Wall Street “Quant” Alexis Goldstein Joins the Opposition
Wall Street recruits young, just out of college computer science majors and mathematicians to become “quants” whose skills are used among other things to predict when pension funds are going to make huge trades so that Wall Street can jump in ahead of them and do deals effectively raising the price the pension fund must pay or lowering the profit they might make.
One such young twenty something quant was Alexis Goldstein. Goldstein devised trading software for Deutsche Bank and Merrill Lynch. She has divulged some of Wall Street’s most closely held cultural secrets such as the phrase “rip the client’s face off” which means selling some derivative “solution” to a naive client such as a convent of nuns in Europe at a huge profit to the trader and to Wall Street while convincing the client that it’s the best deal they ever made. Sometimes they refer to these clients as “muppets.”
JP Morgan Chase and Goldman Sachs fanned out all over Europe in the wake of the Commodities Futures Modernization Act of 2000 which legalized derivatives. The legalization of derivatives made it possible to design financial products which shifted the risks and rewards around among different clients, some seeking higher rewards at higher risk and some seeking safety with lower returns and lower risk. Derivatives could be custom designed on the trading floor taking each client’s “needs” into account.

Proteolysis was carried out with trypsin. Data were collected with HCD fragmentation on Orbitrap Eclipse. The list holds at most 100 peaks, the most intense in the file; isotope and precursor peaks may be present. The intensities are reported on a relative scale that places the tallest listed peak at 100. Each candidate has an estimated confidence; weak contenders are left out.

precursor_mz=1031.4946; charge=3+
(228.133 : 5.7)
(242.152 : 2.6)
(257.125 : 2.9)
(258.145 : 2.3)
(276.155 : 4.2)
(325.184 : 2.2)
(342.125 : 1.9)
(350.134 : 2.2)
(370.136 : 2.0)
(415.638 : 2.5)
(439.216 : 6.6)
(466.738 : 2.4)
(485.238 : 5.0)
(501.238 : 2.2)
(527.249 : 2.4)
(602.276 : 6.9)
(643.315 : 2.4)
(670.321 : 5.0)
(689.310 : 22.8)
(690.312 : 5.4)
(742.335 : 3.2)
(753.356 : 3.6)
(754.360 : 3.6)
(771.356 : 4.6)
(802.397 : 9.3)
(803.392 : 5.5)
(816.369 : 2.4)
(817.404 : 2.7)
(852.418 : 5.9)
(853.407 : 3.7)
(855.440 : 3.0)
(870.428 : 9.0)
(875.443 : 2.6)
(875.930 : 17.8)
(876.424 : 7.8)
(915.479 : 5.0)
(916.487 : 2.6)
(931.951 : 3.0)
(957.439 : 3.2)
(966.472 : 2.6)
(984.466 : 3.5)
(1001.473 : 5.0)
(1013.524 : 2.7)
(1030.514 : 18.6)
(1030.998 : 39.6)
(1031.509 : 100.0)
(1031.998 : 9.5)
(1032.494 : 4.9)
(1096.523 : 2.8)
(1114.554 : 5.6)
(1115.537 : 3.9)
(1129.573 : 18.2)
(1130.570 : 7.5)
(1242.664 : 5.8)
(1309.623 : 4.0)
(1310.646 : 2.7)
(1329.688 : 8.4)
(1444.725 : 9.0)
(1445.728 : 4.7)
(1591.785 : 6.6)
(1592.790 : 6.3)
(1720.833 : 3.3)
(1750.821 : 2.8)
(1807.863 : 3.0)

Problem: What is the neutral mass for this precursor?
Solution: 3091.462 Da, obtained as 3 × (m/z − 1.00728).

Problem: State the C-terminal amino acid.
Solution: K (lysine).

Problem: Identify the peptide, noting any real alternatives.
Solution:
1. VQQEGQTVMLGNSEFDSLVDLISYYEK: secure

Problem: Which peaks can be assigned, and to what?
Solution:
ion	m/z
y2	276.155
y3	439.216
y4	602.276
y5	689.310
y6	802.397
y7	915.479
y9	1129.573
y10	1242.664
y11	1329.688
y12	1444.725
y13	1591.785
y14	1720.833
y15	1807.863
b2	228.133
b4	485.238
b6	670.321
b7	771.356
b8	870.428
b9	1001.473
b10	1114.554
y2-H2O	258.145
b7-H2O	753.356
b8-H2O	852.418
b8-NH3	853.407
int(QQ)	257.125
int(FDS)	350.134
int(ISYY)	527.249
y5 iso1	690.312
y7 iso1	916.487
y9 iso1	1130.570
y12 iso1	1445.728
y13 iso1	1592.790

Wall Street investment bankers sold derivatives to municipalities, hospitals, convents, school districts and other institutions mainly dealing with unsophisticated people who had no idea of what they were purchasing or what could be the ultimate denouement. They believed the “F9 monkeys” from Wall Street who were nothing more than salesmen making huge commissions by selling junk to unsuspecting rubes. F9 monkeys put in a couple of inputs on their computer and then hit F9. That priced the derivatives for them and then they hit the road. Star traders could make $10-$15 million a year, a heady sum for a young twenty something.
One of the highly touted products was an interest rate swap. The town of Casino near Rome was looking to reduce the 5% interest rate it was paying on its outstanding debt. No problem. An interest rate swap could reduce the interest rate on its debt to say 2%. Little did the town fathers realize that this meant taking on more risk. They swapped from fixed rate to variable rate, from high interest to low interest. Some counter-party would always take the other side of the bet. If Casino wanted a lower interest rate with concomitant higher risk, there was always some one or some institution that wanted lower risk and was willing to pay a higher interest rate. All went well for a while until the interest rate Casino’s swap was pegged to started to go up. They paid hundreds of thousands more in interest than they bargained for. Casino ended up paying Bear Stearns (now owned by JP Morgan Chase) over a million dollars in interest. They sued and recovered half a million but they are still in the red More than a thousand municipalities and institutions in Europe bought some type of derivative from Wall Street. Potential losses are estimated to be in the billions. Scores of lawsuits have been filed.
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